Sunday, February 19, 2017

V:tM - Bloodlines ! Plot Diagram

As this series of posts runs through the entire length of the classic computer role-playing game Vampire: The Masquerade - Bloodlines, assume spoilers.

If Santa Monica's an extended exposition, the Downtown area filled the role of rising action in Bloodlines' plot diagram. The major players show up, combat ramps up, missions crop up left and right and you start getting enough experience points to really skill up your character. Everything is up, up up!
You're a rising star. You may still have quite a bit to learn, neonate, but you're in the thick of things now. Where in Santa Monica you mostly interacted with humans, your adventures Downtown become ever more vampiric. Instead of using your superhuman abilities on mere kine, you now begin to run into the intrigue and brutality of others like yourself. You discover one of those random news stories you've been listening to in Santa Monica now growing into your tale's main conflict.
Of course, even for a story-based game the old theories about proper narrative form must give way to the demands of an interactive medium. Downtown is where most quest threads come together. It's Bloodlines' Neverwinter, its Imperial City, and it's likely the first place you picture when remembering the game. Skyeline Apartments on the left houses one step each of three different quests, knotting together a masterful impression of how the fringes of the World of Darkness intersect daily life in the city. The Confession, a night club just down the block, is where your character routinely picks up some cash for your day job... so to speak. You meander between your scheming Camarilla contacts and the rowdy Anarchs at The Last Round. You learn to play the game, not just its mechanics.
Your actions Downtown, while no longer as mundane as in Santa Monica, still waver between human and vampiric concerns.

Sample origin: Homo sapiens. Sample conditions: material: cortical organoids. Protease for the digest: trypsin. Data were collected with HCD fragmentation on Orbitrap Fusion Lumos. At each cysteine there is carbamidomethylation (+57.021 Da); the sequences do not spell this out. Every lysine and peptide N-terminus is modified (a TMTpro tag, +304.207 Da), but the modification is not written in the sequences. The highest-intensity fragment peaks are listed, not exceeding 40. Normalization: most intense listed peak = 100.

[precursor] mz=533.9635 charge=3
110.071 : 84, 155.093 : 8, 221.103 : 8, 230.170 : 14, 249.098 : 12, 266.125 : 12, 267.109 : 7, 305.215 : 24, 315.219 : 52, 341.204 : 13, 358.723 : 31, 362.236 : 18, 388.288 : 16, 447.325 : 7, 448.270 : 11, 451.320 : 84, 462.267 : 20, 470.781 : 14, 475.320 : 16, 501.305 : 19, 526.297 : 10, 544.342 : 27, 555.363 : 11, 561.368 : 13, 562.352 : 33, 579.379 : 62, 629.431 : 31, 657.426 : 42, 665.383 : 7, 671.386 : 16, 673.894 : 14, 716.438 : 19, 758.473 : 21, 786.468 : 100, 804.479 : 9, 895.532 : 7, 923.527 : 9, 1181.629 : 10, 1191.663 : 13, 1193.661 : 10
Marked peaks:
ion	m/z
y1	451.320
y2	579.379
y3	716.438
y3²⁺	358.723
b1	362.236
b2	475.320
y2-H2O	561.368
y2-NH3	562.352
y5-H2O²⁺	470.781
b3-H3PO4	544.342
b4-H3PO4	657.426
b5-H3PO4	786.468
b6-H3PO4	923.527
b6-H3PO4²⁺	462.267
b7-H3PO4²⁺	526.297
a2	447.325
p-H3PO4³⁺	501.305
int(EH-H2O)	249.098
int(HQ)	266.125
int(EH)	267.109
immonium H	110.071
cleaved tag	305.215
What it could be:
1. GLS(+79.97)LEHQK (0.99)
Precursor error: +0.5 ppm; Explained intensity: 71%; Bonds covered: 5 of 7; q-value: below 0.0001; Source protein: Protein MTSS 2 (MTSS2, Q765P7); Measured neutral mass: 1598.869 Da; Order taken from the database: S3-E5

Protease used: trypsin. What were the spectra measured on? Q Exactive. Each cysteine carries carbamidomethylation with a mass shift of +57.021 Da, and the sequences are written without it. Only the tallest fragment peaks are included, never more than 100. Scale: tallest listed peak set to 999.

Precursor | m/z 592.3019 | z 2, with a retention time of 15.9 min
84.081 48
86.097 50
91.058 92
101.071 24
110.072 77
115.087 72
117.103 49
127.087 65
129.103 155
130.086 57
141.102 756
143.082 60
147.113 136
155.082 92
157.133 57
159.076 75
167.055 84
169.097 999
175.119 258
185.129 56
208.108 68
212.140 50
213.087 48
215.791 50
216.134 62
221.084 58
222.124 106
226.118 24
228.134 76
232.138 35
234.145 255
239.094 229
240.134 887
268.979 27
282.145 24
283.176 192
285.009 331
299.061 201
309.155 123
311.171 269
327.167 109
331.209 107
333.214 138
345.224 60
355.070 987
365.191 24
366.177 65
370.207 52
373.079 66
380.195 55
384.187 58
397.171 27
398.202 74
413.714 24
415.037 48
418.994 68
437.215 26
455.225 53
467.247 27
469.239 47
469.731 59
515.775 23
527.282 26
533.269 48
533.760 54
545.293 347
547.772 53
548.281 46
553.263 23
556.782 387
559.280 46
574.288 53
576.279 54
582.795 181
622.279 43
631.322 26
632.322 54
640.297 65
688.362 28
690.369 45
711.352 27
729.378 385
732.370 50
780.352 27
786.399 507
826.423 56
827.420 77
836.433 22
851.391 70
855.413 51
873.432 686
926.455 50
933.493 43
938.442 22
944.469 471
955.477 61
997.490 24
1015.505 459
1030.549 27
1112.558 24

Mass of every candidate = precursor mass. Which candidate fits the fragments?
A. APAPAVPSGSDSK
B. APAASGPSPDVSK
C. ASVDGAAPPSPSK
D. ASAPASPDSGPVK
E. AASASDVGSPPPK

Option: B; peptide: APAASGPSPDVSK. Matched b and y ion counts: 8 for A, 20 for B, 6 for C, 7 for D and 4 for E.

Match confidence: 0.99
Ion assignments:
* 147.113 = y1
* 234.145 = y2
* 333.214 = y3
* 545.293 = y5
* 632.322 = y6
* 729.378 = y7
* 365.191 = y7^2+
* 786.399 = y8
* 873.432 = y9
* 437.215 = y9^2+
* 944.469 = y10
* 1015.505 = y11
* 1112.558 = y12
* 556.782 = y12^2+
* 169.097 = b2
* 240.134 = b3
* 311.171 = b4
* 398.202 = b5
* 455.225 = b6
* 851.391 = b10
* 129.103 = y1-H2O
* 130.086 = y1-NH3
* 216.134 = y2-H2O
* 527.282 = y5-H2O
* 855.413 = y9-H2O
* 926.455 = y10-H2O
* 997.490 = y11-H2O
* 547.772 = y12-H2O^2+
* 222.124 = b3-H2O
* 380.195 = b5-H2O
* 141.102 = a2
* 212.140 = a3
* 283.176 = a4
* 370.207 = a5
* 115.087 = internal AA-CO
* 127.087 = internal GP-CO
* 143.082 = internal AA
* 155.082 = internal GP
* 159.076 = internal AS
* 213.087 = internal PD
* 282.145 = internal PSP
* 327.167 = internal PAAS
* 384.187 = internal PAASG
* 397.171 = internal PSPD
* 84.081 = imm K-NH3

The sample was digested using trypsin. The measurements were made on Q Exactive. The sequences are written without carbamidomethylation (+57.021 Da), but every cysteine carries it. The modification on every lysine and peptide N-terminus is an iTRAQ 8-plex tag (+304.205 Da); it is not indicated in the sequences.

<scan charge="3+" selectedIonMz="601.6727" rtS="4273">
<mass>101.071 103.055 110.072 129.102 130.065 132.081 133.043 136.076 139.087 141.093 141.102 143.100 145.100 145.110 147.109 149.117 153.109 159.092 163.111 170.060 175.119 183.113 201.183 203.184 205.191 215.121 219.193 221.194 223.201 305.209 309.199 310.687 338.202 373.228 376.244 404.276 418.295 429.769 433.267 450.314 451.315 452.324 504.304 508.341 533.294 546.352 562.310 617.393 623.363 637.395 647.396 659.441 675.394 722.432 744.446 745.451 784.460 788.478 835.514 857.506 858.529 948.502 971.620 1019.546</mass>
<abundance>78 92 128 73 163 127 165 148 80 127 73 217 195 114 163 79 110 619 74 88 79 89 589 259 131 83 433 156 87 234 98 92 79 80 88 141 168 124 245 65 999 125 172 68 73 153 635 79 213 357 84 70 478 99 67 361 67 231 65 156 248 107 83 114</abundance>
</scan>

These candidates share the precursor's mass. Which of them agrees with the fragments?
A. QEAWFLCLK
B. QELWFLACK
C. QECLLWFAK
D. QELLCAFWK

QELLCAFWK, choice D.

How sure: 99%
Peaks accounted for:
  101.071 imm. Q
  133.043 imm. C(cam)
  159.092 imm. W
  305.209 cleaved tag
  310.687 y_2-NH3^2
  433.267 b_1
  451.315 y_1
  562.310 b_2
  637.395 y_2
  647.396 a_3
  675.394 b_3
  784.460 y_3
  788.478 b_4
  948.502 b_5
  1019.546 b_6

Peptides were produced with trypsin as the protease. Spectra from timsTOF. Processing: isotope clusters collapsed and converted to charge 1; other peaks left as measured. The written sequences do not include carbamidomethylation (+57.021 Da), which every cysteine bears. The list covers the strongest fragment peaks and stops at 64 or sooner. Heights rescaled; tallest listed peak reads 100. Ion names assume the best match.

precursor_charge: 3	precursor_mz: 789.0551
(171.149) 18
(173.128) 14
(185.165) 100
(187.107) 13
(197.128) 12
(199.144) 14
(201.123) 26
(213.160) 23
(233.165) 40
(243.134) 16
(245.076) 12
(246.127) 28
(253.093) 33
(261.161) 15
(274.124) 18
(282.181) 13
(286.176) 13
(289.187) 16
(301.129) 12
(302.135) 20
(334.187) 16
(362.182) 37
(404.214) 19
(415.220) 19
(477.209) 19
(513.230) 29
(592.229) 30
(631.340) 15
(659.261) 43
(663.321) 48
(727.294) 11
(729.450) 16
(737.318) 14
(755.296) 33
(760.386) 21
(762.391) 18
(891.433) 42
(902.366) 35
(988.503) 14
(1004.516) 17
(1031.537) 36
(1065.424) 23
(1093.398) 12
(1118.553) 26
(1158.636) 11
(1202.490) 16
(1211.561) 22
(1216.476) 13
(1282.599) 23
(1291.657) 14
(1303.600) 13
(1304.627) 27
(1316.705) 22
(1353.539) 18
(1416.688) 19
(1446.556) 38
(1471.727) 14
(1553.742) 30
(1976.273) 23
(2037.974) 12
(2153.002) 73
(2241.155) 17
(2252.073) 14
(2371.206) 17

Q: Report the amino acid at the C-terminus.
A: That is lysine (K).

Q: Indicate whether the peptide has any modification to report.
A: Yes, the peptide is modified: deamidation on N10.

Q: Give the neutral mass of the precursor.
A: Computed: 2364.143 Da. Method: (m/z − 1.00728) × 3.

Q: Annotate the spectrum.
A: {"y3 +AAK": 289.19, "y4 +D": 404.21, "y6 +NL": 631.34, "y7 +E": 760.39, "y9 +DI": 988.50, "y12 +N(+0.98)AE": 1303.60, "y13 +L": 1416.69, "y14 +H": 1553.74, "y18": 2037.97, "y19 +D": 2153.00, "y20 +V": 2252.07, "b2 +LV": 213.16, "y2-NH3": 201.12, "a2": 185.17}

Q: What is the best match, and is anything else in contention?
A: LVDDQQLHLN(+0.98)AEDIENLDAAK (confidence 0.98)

By the time you reach Hollywood, you're a force to be reckoned with, and the question of proper application of that force comes to the forefront.
Hollywood is schizophrenic: half weepy self-indulgence, half voracious stalker in the dark. Half pretty, half ugly.
Hollywood is conflict. Split between the most and least human of the playable clans, the Toreador and Nosferatu, it's where you begin to see the greatest effect of roleplyaing choices. VV's ever-changing moods, Imalia's fit of rage if you insult her, the choice of whether to make Strauss a laughing stock by revealing the origin of Isaac's gargoyle, the possibility of masquerade violations in the "old friend" encounter and the zombie quest, all mean your gameplay can diverge here more than anywhere else in the game. To really drive the point home, add to all this the start of quests hearkening back to your first few Santa Monica and Downtown nights (the playwright, the southland slasher, pin-up girls, Mitnick's break-ins) for extra contrast.
Hollywood's where it becomes clear you've left behind the human condition for good. You no longer put up any pretense of fighting for the meek and downtrodden. If nothing else, chasing a poor helpless stuttering, whimpering, crying fool around the beach and slowly beating him to death to uphold an arbitrary rule drives home the point of just how far down the rabbit hole you've fallen.

Chinatown's falling action. You've hit your stride, and little of the vampiric world seems new.
You're a true terror of the night and are offered more than one opportunity to beat your chest as you shatter your foes' opposition. Though certainly... colorful, your available options here decline steeply. Whether by conscious design or lack of funding (keep in mind Troika bankrupted itself finishing this game) Chinatown's quests do not diverge, offer no alternate paths of completion, no poignant tales of horror or woe, but merely open ample grounds on which to unleash your supernatural abilities. In places it's painfully aware it may be jumping the shark (demon) but it doesn't dwell on it, focusing instead on keeping the action going. Most of your time here will actually be spent in isolated combat zones. It's streamlined, wrapping up the little left to wrap up before your final choice of denouement.

Bloodlines was served very well indeed by its pacing and sense of contrast. Though plenty of games are arranged in acts, either explicitly or implicitly, few manage to make this feel like a natural progression instead of a harsh limit splintering the overall experience into minigames. It helps a great deal that Bloodlines' side quests can as a rule be completed at any time, without the transition to new "acts" rendering them unavailable or automatically killing off key NPCs. For its time, this made the game feel very, very fluid and free despite the linear, story-based nature of much of its content. Nevertheless the acts are there, each zone and its associated quests following a specific narrative function, allowing you to feel not only your growing power but also your increasing alienation from the mundane human life still tangible along that first sleepy street in Santa Monica.

No comments:

Post a Comment